Yes, well it is. And this came out of about three weeks of just sitting at home, watching the nation unravel. I wrote “On Solid Ground,” because that’s kind of where I live, you know, in the spirituals, saying that we can make it through this, we can persevere. But we can’t make it through it if we don’t acknowledge it.
I feel very blessed to have come up in a community in Philadelphia and throughout that demonstrated having hope. The folks that I grew up with, in Philadelphia, my elders, and then as I progressed not only as a person, but as a musician I have had such amazing [role models]. If you look at the musicians — and all those folks in my community, they’d sing, “Ain’t gonna let nobody turn me ‘round!” And, “Oh, Freedom:” “Before I’d be a slave/ I’d be buried in my grave/”
One day we will be free. And we’re going to keep working at this.
We had C.T. Vivian at a conference I helped to put on in 2015 and he said, “We knew that we were working for something bigger than ourselves. We knew that we needed to have good leadership — and we did. We knew that we were working in the frame of love. For something, not against.” I try to keep those messages at the forefront of my writing, at the forefront of my performing. I know that a lot of white Americans have trouble embracing a lot of this because it brings up a lot of guilt, or it brings up this feeling there’s this huge thing you weren’t aware of. I just want to say to people: There are forces and systems that are trying to make sure you don’t know about this stuff. You’re not to blame for not knowing, but once you know — I think it was Maya Angelou that said, “When you know better you do better.” [Laughs]
I look at that and my own role in this is just to pass along what was given to me. I came up in a community that understood the nature of perseverance, that understood the nature of hope and working towards hope realizing that you’re not going to get everything at once. But, you might get some of it and then you pass that along. I think the songs, for me, are conduits to giving away this gift that I’ve been given. As I write I just always try to remember that people always gave me hope – and they did it mostly through songs.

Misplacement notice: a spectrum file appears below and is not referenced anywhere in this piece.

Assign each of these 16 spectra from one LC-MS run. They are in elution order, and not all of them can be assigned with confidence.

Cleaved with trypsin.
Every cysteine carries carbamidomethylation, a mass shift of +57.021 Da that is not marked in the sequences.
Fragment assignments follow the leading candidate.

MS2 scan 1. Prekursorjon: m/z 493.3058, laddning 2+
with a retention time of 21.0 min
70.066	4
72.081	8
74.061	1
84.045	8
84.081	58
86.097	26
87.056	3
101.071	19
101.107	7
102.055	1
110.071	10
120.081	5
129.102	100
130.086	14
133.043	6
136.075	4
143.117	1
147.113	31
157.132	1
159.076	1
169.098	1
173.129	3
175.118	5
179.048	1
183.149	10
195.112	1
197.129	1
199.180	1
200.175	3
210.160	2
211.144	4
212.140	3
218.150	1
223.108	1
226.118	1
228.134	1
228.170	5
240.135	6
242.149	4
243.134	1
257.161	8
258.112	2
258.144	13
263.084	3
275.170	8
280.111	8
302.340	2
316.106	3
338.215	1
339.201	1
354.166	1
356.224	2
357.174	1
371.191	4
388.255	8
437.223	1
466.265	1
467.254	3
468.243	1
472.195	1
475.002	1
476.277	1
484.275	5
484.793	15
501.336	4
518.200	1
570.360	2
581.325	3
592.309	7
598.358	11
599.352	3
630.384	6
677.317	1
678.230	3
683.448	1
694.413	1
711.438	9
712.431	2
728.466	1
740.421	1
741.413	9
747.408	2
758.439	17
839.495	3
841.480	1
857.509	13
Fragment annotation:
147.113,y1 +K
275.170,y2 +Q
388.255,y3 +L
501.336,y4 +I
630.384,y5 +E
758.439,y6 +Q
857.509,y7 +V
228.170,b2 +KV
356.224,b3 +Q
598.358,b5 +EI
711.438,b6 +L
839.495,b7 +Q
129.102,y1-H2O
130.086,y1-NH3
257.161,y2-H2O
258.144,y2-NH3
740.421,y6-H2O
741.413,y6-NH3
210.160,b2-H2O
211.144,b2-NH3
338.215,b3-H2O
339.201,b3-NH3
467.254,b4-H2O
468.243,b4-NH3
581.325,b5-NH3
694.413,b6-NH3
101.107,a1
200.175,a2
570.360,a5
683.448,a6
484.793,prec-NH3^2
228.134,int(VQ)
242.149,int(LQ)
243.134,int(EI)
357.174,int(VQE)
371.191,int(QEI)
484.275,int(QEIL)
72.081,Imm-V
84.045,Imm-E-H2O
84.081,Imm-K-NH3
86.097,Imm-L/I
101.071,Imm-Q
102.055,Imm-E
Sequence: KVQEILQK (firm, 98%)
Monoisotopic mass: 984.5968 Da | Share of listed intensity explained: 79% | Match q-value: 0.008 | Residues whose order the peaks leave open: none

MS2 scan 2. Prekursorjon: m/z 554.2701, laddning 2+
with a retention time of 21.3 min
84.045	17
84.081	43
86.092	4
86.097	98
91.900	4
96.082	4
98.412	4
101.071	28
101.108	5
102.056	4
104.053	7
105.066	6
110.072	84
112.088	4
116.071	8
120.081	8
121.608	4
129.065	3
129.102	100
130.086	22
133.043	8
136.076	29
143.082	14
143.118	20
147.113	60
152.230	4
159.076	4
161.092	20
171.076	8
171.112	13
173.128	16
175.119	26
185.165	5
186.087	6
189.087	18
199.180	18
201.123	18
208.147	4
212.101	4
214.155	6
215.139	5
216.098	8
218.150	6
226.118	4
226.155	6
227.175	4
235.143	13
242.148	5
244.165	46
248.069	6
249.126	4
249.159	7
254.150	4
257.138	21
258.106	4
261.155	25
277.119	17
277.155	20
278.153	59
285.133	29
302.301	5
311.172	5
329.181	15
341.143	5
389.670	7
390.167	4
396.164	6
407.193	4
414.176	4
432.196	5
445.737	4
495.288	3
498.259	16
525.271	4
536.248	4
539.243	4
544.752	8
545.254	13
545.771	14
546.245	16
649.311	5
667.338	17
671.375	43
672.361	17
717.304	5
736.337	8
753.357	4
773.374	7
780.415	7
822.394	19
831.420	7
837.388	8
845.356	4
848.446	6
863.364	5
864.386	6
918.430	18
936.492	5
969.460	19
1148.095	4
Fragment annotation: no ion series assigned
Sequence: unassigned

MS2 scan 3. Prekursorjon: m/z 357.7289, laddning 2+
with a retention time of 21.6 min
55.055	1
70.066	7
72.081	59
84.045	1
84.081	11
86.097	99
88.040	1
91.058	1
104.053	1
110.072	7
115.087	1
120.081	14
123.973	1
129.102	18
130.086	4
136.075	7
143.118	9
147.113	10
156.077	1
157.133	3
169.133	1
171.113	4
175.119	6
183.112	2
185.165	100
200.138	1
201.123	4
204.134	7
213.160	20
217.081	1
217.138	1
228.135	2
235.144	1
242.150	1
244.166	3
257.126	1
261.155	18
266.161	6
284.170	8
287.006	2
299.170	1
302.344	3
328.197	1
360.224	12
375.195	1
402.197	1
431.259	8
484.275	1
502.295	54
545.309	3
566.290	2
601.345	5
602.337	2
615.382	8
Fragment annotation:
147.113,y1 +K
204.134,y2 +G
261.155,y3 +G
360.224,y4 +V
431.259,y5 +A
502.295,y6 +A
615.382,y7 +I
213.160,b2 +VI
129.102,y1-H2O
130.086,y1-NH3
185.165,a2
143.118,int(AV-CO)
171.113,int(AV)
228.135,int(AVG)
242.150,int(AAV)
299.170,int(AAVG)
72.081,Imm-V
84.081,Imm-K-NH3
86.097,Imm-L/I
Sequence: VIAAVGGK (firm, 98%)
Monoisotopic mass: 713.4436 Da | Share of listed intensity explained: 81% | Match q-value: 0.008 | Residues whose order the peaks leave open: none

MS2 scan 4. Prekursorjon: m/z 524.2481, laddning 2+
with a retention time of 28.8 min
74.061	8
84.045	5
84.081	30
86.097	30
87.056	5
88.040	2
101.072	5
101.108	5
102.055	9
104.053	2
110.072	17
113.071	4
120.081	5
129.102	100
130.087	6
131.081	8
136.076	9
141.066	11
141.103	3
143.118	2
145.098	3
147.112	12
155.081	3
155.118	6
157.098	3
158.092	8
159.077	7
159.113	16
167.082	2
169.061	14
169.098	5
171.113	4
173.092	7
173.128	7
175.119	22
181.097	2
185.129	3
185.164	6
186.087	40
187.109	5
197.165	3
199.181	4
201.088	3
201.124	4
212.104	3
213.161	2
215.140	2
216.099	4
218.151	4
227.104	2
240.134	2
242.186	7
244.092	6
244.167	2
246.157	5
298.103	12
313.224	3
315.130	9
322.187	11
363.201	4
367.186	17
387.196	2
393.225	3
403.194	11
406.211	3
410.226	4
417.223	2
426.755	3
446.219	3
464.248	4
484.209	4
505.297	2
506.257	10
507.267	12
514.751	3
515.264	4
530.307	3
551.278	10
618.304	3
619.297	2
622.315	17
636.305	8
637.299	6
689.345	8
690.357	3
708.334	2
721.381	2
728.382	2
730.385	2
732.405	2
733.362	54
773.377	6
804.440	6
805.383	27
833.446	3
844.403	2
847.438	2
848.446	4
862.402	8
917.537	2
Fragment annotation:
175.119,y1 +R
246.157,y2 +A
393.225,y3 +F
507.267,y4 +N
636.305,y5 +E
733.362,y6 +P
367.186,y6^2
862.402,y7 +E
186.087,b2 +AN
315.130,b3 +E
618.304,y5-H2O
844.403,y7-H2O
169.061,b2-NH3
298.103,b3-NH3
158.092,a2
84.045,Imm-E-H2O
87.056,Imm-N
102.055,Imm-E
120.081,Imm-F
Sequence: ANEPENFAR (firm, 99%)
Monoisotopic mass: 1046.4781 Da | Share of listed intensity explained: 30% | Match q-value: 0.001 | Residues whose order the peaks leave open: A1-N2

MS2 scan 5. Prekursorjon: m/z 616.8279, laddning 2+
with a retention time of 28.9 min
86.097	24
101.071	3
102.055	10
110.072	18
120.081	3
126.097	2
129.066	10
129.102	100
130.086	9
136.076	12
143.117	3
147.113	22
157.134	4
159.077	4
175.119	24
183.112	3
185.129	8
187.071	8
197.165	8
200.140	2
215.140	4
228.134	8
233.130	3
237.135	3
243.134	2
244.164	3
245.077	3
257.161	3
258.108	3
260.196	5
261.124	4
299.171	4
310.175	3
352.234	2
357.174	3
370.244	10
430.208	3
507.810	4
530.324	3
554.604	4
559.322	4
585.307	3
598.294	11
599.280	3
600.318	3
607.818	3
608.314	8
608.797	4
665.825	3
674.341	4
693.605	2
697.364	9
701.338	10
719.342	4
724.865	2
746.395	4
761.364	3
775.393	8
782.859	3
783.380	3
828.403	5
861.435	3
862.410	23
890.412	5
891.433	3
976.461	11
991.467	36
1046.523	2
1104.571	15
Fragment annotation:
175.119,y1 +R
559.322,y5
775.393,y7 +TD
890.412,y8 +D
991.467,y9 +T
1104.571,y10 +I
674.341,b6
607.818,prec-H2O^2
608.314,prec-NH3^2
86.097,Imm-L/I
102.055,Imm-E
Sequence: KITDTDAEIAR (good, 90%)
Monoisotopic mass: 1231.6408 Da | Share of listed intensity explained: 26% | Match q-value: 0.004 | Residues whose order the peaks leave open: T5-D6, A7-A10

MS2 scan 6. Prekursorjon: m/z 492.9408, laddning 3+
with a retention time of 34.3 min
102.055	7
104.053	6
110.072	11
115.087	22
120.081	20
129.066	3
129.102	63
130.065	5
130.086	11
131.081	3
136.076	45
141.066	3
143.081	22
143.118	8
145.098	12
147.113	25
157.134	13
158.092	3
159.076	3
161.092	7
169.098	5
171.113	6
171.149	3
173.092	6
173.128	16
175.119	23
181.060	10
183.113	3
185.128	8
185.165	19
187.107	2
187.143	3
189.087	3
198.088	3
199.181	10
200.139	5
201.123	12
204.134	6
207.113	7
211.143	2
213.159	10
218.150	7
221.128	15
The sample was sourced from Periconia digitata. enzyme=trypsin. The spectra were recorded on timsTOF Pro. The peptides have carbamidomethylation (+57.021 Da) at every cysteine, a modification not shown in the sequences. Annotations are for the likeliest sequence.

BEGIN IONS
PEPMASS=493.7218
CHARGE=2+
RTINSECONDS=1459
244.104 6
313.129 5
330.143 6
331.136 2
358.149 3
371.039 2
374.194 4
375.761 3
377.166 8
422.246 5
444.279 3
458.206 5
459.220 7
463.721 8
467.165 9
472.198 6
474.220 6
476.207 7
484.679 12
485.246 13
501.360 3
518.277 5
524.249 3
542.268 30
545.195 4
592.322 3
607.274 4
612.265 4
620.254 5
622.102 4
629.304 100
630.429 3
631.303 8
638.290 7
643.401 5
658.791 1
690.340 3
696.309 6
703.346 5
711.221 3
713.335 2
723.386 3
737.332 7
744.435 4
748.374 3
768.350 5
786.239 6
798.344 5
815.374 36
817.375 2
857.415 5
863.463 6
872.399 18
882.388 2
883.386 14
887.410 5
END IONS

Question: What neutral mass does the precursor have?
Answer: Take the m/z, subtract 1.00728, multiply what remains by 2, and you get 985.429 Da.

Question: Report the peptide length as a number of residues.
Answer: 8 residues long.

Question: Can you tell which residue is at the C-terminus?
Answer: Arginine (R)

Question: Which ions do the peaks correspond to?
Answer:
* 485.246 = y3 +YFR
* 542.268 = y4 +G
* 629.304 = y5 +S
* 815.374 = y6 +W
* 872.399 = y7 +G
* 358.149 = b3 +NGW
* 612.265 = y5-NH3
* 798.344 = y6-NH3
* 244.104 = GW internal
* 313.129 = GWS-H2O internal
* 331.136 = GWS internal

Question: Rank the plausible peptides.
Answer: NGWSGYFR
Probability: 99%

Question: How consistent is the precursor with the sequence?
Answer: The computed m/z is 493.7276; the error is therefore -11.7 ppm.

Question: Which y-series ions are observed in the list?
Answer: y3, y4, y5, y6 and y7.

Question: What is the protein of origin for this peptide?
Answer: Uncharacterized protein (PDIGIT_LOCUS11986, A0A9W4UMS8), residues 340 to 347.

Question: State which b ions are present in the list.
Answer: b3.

I’m not a writer who’s working at it all the time. I know friends of mine, folks who sit down every day and they either write a song or they tape something. I’ve never been that way, I really have kind of evolved into a person who’s eyes-wide-open in the moment. I’m very much focused on what’s happening around me and focused on noticing those opportunities. That’s one of the things that doing a lot of work with kids [has honed]. You really have to be present with kids. [Laughs] You come in with an idea of what you want to do, but if it feels at all like you aren’t including them or that you aren’t present, they’ll entertain themselves! I think I’ve developed a real sense of being in the moment, being charged with seeing those small windows of opportunity. Of course, I had a lot more of them in the pandemic! [Laughs] At home an unbelievably impressive amount of time.
A lot of it is also balancing. I’m very careful not to watch the news early in the day. I think my liver transplant, in 2008, really shifted me, in a way. It changed the temperature of my observations in the world. I think that it’s really benefited my writing, because as I approach life living hour by hour, I notice things. I live out in the country, so I have time and atmosphere to hear myself think. Particularly with the time I started writing the album, right at the end of March . I’m kind of in my own element, I’m watching, carefully and selectively, what’s happening in the world, but I’m also in an environment where my heart and soul could get quiet. I love what happens when those two things occur. It allows me to then go to that other place and to find the message.
A lot of times when you start to write a song, you think you know what you’re going to say. [Laughs] And the song has another idea altogether! It might be pulling things out of your subconscious you might have been working on for months — or years! It could be a thought I jotted down in my journal, or some phrase that I had been playing with. I think, for several of the songs, I was doing these online performances and it could just be the look in some peoples’ eyes as I sang a song. Or some comment someone would leave. Someone once said, “I wasn’t going to tune in, but you look hopeful.” I thought, “Wow, what a responsibility.” I try to carry that responsibility and be accountable for not making things… harder than the world.
Lead photo: Courtesy of Reggie Harris
Inset photo: Anthony Salamone